2022 NCAA Championships Watch Party

Suriano - Arujau Collision Course: 2022 125-Pound NCAA Championship Preview

Suriano - Arujau Collision Course: 2022 125-Pound NCAA Championship Preview

#1 and #2 appear to be on a collision course to the finals, but check out this preview and predictions to see how things can get chaotic after that.

Mar 14, 2022 by JD Rader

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NCAA week is finally here! The lightest weight class in Detroit also has the potential to be one of the most chaotic. Take my predictions with a grain of salt considering now that I have put them on wax, they're almost sure to not come true. However, the info in the preview will always be true, so feel free to take it in salt-free!

The rest of the weight classes, which I encourage you to read, can be found in the links below. 

Brackets | Rankings | Additional Previews: 133, 141, 149, 157, 165,  174, 184, 197, 285


#1 Nick Suriano, Michigan

#2 Vito Arujau, Cornell

Michigan’s Nick Suriano was a heavy odds-on-favorite to win this bracket heading into conference weekend. However, after watching the way Vito Arujau picked apart #3 Princeton’s Patrick Glory, a new contender emerged. The way Arujau won surprised a lot of people considering he suffered an 11-9 loss to Glory in a dual just last month.

While Vito will be seeking his first NCAA title, Suriano is going for #2. The Michigan senior won the 133 lbs 2019 NCAA title while competing for Rutgers.

While I believe the majority of fans will be picking Suriano to win due to the previous accolades and unblemished record, Arujau has the last win over Suriano. While trying to qualify for the Olympic Trials, the two met in the 2019 Senior Nationals quarterfinals. Suriano got the first takedown before Arujau was able to win get the last takedown and win by criteria.

Watch Arujau and Suriano’s 2019 Senior Nationals match below.



#3 Patrick Glory, Princeton

#4 Brandon Courtney, Arizona State

It might not be fair to write off Patrick Glory. Prior to his EIWA final with Arujau, there was real discussion about him vs Suriano and who would win the title. After all, Glory did beat Arujau earlier in the year and had the last win over him at 2020 EIWAs. As the #2 and #3 seeds, that will be a potential rubber match in the semifinals. It is hard to unsee the last match vs Arujau where Glory almost got tech falled, however.

In addition to Arujau Glory also has a win over Bradon Courtney this season. As a returning finalist from last year with a 21-1 record, Courtney is a clear and unanimous fourth seed. The 21 wins haven’t come without a couple of tests for the Sun Devil this season. Courtney had close one-point matches with #12 Brandon Kaylor and Michigan backup Jack Medley.

One advantage that Courtney might have over most of this field at NCAAs is familiarity with Suriano. While never on the ASU roster, Suriano used to train in Tempe with the Sunkist Kids. The two could meet in the semifinals.

Watch Brandon Courtney discuss a potential match with Nick Suriano below.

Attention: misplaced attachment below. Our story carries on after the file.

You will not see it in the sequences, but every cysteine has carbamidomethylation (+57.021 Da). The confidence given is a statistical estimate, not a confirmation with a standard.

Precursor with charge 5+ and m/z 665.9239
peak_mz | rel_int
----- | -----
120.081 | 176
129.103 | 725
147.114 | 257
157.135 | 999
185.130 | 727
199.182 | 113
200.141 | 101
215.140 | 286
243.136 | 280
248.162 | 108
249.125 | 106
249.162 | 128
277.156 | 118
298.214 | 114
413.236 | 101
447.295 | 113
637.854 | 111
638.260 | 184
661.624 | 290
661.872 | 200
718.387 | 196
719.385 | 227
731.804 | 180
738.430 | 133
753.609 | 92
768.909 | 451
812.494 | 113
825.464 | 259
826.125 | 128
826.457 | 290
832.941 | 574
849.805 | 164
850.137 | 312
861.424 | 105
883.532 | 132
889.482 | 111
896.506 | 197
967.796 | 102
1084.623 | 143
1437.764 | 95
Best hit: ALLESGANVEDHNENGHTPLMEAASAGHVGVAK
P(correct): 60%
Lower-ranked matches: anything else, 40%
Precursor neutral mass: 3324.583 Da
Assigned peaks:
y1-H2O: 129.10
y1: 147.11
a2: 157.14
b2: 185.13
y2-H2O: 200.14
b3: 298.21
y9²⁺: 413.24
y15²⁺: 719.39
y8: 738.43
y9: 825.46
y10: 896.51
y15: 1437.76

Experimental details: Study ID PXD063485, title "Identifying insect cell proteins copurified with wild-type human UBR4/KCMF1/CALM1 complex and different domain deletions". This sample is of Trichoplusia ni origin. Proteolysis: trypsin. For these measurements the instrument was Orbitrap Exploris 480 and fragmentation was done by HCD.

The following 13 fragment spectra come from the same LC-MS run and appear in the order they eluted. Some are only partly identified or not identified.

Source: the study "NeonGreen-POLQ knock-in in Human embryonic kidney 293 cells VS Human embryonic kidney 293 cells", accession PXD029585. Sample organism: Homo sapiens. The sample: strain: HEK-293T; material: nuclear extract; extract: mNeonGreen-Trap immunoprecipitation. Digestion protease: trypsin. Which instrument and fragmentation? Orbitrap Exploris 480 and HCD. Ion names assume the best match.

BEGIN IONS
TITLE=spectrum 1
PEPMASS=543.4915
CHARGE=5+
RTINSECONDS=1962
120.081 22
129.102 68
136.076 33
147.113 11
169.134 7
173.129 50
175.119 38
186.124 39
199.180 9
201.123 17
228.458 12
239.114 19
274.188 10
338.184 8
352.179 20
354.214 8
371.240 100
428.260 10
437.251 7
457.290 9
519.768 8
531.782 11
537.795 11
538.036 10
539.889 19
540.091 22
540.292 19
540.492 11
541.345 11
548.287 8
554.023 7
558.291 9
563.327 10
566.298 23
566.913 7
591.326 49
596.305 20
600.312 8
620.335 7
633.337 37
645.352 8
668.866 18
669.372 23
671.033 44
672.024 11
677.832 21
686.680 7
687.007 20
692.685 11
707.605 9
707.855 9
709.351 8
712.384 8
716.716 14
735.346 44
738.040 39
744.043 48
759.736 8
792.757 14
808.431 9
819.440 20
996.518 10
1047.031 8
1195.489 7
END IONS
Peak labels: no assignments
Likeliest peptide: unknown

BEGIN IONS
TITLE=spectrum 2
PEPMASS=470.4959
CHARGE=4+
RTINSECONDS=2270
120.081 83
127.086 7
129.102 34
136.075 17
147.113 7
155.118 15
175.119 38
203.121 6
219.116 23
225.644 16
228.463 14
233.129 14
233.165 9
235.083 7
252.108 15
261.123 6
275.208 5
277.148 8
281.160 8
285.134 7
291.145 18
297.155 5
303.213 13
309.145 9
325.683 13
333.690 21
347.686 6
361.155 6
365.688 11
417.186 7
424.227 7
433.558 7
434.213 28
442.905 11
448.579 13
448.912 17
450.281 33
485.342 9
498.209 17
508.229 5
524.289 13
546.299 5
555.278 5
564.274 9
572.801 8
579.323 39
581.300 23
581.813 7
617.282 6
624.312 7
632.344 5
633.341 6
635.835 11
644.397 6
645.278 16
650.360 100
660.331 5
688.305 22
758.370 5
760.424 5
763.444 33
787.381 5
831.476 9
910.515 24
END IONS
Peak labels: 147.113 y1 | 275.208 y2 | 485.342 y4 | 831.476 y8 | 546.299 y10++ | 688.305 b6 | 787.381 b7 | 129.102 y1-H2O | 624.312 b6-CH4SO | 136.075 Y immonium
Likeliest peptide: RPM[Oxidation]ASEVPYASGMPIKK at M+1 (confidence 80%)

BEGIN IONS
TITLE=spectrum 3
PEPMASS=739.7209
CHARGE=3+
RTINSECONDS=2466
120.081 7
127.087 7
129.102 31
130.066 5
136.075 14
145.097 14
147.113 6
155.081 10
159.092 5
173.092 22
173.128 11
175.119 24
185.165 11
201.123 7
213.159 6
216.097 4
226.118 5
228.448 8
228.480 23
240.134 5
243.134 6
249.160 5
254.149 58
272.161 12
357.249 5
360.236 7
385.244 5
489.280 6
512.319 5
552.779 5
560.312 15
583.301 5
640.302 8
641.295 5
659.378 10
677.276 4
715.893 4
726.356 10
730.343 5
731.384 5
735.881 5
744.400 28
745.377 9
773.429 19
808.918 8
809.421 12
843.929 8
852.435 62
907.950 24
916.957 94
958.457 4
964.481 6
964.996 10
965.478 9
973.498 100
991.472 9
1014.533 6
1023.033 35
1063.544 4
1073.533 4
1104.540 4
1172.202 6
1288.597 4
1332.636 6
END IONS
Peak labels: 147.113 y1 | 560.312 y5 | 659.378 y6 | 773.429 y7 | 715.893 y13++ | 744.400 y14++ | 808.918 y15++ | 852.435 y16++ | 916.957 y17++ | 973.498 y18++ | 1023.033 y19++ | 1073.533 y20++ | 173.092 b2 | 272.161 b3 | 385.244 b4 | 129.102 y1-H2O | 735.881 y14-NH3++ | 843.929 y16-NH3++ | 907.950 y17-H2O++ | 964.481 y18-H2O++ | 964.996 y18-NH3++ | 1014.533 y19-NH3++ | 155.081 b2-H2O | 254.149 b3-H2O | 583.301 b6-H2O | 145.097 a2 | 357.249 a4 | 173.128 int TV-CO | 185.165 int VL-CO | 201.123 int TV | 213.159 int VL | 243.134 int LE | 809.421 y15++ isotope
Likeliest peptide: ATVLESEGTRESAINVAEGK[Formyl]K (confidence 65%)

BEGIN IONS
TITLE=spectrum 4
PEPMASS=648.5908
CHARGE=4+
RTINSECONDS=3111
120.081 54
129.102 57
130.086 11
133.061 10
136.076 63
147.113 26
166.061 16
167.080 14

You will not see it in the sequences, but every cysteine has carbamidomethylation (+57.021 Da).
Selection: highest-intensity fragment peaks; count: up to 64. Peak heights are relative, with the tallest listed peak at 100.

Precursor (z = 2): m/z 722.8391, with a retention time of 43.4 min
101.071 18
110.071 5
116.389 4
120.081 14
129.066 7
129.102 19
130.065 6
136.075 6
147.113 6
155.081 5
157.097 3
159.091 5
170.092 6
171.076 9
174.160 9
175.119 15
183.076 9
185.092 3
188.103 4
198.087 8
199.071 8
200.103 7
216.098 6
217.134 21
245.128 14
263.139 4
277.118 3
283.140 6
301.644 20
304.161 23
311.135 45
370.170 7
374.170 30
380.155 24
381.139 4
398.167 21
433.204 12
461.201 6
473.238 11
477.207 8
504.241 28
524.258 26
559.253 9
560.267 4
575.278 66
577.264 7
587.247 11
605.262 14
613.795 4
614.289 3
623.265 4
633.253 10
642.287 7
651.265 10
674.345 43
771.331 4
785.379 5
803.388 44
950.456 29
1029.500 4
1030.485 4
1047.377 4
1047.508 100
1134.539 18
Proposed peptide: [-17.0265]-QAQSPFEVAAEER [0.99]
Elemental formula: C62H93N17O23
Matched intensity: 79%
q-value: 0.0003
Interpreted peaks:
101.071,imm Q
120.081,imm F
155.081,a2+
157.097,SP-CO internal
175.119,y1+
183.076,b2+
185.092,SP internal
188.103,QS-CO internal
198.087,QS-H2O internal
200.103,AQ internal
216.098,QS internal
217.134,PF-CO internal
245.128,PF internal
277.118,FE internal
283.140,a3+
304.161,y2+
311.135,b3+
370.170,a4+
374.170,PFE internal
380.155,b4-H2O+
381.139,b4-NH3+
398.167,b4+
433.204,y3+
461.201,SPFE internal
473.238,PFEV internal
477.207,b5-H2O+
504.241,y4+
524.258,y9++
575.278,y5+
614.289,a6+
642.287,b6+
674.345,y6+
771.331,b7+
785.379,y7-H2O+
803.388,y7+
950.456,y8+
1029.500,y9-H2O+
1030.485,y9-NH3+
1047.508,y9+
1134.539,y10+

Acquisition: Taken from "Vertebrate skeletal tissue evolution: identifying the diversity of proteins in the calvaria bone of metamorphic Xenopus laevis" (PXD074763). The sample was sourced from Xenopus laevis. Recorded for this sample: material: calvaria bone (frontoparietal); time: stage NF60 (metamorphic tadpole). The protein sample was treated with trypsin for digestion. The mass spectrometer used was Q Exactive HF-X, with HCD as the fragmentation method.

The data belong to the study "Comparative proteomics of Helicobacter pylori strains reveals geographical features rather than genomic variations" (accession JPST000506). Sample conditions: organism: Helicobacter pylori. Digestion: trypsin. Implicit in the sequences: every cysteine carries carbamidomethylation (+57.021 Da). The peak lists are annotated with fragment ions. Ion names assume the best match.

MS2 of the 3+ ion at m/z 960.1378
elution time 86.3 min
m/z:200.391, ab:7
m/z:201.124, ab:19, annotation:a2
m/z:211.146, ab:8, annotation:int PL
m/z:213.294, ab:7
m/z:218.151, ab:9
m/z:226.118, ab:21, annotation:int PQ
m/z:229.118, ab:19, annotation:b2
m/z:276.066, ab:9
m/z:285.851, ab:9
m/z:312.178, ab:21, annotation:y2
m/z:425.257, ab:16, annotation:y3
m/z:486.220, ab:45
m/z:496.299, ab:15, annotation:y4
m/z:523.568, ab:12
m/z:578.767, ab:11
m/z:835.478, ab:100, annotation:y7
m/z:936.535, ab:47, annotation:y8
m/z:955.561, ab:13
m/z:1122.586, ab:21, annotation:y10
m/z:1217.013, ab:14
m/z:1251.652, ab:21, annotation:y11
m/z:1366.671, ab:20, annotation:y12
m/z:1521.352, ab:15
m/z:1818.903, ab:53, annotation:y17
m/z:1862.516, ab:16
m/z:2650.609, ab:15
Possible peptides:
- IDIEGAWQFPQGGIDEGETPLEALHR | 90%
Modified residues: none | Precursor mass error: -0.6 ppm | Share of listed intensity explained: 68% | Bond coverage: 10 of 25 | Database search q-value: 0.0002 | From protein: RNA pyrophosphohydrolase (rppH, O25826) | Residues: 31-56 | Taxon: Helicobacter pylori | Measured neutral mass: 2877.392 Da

Brandon Courtney Excited For Michigan Dual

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Sleepers and Landmines

#12 Brandon Kaylor, Oregon State

#19 Sam Latona, Virginia Tech

#21 Kysen Terukina, Iowa State

125 is an interesting weight. It’s almost hard to call anyone a sleeper or landmine with the instability and unpredictability of the top-20 seeds. They pretty much all can, and have, beaten each other. For goodness sakes, the 24-seed, Sam Latona, took 6th place last year! I don’t have Latona making the podium this year, but he clearly has the capability.

I think Brandon Kaylor flies under the radar because Oregon State doesn’t get a lot of eyes on them. The kid wrestles hard, though. I would not be surprised if he pulls off an upset or two.

I don’t love Kysen Terukina’s draw. And after a great first half of the season, Terukina has struggled in the second half. However, that Terukina that beat Brody Teske, Killian Cardinale, and Trevor Mastrogiovanni is in there somewhere. If Terukina can channel that version of himself, watch out.


1st - Nick Suriano, Michigan

2nd - Vito Arujau, Cornell

3rd - Patrick Glory, Princeton

4th - Brandon Courtney, Arizona State

5th - Michael DeAugustino, Northwestern

6th - Killian Cardinale, West Virginia

7th - Patrick McKee, Minnesota

8th - Drew Hildebrandt, Penn State

R12 - Brody Teske, Northern Iowa

R12 - Eric Barnett, Wisconsin

R12 - Malik Heinselman, Ohio State

R12 - Brandon Kaylor, Oregon State

I'm taking Suriano over Vito in the final with about 52% confidence. Vito is more dynamic offensively, but I think Suriano's reattacks are too good. The Michigan man moved to Ann Arbor to do win one thing: win a title. And he's going to do just that.

Michael DeAugustino is my most "out-there" pick. I've got him making it past Trevor Mastrogiovanni, but falling to Arujau in quarters, setting up a run on the backside until he falls to Courtney in the consi semis.

Patrick McKee is notoriously hot and cold, but got hot on the backside at NCAAs last year and I think he can do it again.